Stay Connected

Thursday, April 11, 2019

How Do Beans Stack Up to Lean Chicken for Protein and Cost?

You might find this interesting. I did this research for my own purposes, but thought I'd share.

For protein content and value, how do beans compare to lean meat, such as cooked chicken breasts?

1  1/3 cups of cooked beans contain about the same amount of protein (about 19 to 22 grams) found in 3 ounces of lean chicken, which is the portion size of chicken that I use as a standard.

1  1/3 cups of cooked beans is about the amount in 3/4 of a 15-oz can of cooked beans.

With regards to cooking dried beans at home, 1  1/3 cups of cooked beans uses .44 cup of dried beans, weighing about .22 lb (or 3 and 1/2 ounces).

In most cases, it's cheaper to cook beans from dried than to buy canned, cooked beans. (But if you're wanting to compare the cost of canned beans to lean chicken, you'll use the price of 3/4 of a can of beans.)

.22 lb of dried pinto beans costs me about 12 cents. Add about 3 cents for gas and water for cooking. So I estimate for the protein equivalent of cooked-at-home beans that is about what is contained in lean chicken, cooking pinto beans myself costs about 15 cents.

In comparison, 3 ounces of lean chicken costs me about 33 to 37 cents (when boneless, skinless chicken breasts are about $1.79 to $1.99/lb). So, cooking beans from dried will save me over half the cost of buying BSCB.

I used boneless, skinless chicken breast for my comparison as it's very lean, producing little residual fat to be factored into the equation.

When it comes to bone-in poultry, I've always roughly estimated that bones/skin comprise about 1/3 or slightly more of the weight of the chicken parts, with legs and thighs being a little bit more bone/skin-heavy than breasts. So, when I'm looking at the cost of bone-in, skin-on chicken parts, I don't quite double the price per pound to get an estimate of price per pound for the protein that we'll use. If you're looking for a more detailed analysis of the meat percentages of various chicken parts Texas Agricultural Extension Service has a very detailed report with instructions for cost comparisons, here.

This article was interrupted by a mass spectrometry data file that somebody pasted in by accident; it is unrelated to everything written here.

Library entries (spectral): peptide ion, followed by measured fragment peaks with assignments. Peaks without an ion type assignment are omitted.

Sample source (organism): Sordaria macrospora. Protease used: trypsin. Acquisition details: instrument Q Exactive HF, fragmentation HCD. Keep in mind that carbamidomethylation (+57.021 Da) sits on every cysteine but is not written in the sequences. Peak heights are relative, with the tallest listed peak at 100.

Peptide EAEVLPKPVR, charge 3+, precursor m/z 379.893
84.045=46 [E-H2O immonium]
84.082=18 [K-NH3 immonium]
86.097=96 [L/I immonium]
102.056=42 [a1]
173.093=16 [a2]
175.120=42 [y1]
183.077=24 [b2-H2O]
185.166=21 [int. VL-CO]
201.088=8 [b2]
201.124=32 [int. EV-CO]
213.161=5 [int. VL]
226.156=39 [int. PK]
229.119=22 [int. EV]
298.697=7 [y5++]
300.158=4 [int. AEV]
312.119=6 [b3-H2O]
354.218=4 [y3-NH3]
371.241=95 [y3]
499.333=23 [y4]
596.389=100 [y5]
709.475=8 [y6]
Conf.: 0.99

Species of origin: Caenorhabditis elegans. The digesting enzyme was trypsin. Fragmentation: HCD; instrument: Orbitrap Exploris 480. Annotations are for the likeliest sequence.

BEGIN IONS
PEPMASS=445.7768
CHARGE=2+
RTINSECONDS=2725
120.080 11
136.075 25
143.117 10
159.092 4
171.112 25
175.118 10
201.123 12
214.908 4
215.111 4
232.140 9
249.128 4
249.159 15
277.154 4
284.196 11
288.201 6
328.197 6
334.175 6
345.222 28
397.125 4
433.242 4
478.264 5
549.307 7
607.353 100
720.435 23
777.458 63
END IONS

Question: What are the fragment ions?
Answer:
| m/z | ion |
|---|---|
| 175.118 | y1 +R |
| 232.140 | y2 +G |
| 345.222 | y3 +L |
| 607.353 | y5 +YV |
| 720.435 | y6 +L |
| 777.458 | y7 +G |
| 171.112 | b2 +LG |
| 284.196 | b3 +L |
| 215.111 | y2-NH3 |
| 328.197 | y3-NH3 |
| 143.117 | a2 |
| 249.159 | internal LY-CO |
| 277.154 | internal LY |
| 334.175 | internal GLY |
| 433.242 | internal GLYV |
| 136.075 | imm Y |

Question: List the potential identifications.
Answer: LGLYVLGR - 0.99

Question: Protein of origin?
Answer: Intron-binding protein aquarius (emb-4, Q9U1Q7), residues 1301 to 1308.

Lately, my chicken purchases have been chicken leg quarters. Walmart currently has a 10-lb bag of leg quarters for about $6. If I figure the meat-only part of the leg quarter is roughly 60%, at 60 cents per pound, my protein costs about $1 per pound, or about 19 cents per 3-oz serving. Beans are still a better deal for me, but only by a few cents per serving. In addition, the leg quarters are not nearly as lean as chicken breasts, so the protein content of 3 ounces of meat-only leg quarters may not meet that of 1  1/3 cups of cooked beans.

I hope this all made sense. My head is a little off this evening. I spent the afternoon at the dentist, and my thinking may be off. Correct me if I'm wrong. Do check out the link above. It could help you determine if bone-in chicken products are a good value for you.


  1. I didn't do the math, but I'm sure it's good.

    However, just to make it more complicated, there is a difference between the proteins in beans and chicken. Chicken is a complete protein containing all of the essential amino acids and beans are an incomplete protein that have to be combined with something else, such as a grain, to become a complete protein. So technically, I think you have to add that in to do a true apples to apples comparison. I don't think that really matters for the purpose of this post, but I know how you like your calculations.